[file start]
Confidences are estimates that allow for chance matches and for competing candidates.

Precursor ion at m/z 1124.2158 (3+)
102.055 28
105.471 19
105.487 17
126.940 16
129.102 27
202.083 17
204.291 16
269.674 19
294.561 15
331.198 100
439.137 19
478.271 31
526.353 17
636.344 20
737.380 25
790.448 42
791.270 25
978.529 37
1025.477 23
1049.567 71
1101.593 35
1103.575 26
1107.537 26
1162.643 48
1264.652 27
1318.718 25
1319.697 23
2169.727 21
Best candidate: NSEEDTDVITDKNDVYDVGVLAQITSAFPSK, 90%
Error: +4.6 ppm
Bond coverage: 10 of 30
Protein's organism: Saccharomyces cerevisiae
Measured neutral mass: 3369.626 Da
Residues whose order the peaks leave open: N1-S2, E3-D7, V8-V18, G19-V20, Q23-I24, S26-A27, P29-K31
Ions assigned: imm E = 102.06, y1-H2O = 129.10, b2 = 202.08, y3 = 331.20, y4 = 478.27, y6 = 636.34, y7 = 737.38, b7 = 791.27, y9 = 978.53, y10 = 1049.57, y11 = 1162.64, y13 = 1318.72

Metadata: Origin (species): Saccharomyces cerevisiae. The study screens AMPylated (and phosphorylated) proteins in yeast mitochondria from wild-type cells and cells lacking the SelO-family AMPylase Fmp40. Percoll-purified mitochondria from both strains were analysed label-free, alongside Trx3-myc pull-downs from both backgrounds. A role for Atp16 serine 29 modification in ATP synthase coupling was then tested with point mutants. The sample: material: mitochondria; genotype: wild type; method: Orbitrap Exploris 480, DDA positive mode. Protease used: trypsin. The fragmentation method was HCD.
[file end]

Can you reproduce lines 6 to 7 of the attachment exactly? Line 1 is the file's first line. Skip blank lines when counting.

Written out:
126.940 16
129.102 27